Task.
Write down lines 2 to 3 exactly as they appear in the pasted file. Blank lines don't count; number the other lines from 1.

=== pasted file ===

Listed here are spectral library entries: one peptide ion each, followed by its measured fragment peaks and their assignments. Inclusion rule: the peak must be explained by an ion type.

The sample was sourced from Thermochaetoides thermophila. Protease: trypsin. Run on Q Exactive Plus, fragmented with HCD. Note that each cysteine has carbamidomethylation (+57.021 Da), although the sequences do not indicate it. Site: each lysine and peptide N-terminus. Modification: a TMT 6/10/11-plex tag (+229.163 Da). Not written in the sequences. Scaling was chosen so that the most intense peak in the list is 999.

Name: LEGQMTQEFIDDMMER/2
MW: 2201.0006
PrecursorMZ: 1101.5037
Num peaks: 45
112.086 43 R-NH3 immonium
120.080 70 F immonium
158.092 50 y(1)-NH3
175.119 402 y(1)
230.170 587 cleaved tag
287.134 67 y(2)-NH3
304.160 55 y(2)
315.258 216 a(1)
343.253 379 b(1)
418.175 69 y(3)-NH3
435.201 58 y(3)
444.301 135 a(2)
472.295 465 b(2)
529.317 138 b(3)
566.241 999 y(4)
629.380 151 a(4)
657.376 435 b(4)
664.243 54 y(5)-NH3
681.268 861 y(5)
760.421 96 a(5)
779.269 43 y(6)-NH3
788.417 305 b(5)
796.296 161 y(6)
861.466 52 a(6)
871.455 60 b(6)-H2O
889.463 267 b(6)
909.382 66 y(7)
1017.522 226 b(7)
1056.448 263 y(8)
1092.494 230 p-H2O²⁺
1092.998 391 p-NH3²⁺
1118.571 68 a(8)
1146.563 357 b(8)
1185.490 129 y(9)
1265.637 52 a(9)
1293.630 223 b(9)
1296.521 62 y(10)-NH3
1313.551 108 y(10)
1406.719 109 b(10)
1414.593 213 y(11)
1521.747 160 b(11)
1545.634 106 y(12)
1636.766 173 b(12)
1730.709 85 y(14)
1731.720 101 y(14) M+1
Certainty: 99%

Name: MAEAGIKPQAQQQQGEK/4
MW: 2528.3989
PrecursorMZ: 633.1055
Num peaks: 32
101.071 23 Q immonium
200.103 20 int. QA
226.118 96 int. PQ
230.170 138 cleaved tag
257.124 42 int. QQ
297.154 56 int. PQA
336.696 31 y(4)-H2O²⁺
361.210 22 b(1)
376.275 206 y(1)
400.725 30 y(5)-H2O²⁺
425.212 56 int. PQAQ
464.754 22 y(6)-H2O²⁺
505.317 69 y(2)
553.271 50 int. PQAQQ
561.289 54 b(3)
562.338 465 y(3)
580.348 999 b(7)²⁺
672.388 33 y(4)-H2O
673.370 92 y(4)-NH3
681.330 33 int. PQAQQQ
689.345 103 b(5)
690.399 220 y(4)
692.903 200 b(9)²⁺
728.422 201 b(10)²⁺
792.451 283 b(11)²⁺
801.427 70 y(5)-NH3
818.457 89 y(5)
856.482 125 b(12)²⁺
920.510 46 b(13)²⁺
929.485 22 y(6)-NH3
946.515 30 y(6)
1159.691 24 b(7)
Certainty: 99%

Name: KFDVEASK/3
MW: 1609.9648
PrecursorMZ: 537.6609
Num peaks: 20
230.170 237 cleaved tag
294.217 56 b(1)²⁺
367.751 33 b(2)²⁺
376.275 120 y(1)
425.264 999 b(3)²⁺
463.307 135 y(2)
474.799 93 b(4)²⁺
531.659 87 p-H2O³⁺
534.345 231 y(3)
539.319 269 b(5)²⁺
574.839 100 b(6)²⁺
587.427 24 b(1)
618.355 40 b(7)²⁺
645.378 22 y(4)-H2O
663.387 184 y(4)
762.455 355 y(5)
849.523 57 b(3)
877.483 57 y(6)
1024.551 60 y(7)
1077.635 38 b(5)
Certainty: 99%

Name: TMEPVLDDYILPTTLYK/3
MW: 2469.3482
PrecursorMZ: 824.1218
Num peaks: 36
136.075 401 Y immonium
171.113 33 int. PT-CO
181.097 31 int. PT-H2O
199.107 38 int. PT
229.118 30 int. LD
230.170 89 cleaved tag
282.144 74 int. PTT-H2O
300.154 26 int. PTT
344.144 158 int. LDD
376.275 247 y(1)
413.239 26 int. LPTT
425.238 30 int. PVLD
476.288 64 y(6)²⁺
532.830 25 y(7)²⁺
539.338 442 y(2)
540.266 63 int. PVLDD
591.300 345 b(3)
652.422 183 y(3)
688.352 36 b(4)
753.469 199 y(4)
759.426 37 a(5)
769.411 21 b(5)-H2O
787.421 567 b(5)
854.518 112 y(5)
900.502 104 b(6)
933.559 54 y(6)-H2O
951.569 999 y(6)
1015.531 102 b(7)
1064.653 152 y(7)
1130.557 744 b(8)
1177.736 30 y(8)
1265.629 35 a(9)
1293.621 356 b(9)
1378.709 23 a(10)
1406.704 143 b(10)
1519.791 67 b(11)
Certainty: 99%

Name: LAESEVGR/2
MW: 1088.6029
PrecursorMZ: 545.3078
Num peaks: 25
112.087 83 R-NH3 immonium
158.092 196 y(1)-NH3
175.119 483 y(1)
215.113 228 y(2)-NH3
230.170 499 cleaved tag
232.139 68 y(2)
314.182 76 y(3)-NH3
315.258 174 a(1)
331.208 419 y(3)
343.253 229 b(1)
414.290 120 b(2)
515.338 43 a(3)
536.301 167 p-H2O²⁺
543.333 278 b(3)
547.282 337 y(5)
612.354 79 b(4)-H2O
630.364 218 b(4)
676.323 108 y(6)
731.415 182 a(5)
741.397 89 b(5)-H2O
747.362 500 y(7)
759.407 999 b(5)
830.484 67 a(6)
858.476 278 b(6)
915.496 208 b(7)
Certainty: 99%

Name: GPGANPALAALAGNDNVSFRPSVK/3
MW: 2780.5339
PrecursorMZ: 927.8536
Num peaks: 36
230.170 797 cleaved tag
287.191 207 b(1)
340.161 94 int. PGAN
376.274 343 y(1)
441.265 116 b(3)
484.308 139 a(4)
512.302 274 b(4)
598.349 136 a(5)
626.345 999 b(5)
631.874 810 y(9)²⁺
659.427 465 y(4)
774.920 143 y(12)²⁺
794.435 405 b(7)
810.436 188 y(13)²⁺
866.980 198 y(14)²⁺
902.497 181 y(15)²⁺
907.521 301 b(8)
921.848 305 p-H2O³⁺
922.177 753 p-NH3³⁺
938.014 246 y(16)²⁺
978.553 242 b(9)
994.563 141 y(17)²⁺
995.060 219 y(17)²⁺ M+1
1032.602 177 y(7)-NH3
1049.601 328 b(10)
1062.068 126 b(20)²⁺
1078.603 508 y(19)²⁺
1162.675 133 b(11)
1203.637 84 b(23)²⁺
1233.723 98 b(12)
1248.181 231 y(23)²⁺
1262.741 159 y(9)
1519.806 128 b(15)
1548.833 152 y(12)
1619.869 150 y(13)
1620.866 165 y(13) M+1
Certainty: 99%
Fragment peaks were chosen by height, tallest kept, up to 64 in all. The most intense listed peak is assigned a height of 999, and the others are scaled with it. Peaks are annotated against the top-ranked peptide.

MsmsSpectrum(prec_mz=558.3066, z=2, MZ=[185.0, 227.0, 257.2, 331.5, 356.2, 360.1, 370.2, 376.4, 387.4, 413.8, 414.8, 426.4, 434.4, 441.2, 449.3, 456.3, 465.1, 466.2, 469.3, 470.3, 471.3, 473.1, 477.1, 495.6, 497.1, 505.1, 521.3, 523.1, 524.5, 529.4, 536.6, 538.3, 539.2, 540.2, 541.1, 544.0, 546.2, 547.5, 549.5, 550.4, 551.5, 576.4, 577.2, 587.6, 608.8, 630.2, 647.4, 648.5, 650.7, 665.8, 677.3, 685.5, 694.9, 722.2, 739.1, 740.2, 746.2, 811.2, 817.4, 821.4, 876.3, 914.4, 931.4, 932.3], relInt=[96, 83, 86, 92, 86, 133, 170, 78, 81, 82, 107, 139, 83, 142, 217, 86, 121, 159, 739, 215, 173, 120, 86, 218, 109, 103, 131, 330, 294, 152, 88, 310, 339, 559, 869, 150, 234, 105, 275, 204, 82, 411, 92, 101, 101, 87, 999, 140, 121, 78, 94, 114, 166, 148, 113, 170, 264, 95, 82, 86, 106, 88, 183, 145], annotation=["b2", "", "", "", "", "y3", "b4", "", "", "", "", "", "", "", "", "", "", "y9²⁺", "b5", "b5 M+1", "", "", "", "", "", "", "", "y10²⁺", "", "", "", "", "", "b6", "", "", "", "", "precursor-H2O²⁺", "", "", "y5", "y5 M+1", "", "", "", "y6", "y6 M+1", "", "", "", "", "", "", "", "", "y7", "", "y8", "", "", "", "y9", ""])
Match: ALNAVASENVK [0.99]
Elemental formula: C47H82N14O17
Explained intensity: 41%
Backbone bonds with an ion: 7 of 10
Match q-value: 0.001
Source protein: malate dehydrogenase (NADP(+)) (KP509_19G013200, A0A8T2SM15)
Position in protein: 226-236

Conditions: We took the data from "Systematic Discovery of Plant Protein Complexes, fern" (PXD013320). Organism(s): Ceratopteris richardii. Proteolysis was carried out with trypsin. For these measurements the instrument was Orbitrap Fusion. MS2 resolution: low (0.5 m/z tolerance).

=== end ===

The sample was sourced from Thermochaetoides thermophila. Protease: trypsin. Run on Q Exactive Plus, fragmented with HCD. Note that each cysteine has carbamidomethylation (+57.021 Da), although the sequences do not indicate it. Site: each lysine and peptide N-terminus. Modification: a TMT 6/10/11-plex tag (+229.163 Da). Not written in the sequences. Scaling was chosen so that the most intense peak in the list is 999.

Name: LEGQMTQEFIDDMMER/2